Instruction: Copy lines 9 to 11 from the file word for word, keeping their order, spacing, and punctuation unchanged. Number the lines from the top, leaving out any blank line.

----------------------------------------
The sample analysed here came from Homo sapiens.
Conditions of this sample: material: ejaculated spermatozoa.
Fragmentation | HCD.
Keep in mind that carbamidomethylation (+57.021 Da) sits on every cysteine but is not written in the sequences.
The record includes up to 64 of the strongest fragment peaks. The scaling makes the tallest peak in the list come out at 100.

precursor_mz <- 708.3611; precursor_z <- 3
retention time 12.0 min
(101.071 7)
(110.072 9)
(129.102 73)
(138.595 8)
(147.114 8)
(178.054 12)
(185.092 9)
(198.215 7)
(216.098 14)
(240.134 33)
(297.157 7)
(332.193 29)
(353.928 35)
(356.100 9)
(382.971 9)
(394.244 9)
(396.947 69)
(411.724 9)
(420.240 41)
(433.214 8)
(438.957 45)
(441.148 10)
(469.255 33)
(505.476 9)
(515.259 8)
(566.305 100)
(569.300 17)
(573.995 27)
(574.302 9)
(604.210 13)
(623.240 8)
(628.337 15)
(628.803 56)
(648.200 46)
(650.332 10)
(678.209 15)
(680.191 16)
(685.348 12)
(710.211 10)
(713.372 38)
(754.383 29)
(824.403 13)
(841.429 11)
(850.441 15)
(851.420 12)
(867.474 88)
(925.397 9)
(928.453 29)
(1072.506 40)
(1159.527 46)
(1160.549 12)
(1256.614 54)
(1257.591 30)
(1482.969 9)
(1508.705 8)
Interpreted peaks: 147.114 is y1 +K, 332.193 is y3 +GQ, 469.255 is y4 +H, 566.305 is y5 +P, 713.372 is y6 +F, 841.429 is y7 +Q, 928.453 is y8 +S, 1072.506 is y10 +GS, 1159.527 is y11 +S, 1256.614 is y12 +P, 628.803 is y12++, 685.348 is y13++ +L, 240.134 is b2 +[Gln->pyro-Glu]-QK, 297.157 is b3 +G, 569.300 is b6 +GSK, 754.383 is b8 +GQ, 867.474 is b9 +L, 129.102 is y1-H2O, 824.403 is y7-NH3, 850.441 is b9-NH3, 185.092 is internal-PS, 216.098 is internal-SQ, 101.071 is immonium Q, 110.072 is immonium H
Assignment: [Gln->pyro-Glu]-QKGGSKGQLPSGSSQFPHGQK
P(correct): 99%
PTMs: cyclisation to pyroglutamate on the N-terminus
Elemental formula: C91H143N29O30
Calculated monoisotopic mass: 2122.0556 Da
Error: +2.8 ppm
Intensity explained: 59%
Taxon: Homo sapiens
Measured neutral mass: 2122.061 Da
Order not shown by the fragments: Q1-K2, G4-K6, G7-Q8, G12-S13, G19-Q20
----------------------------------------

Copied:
(110.072 9)
(129.102 73)
(138.595 8)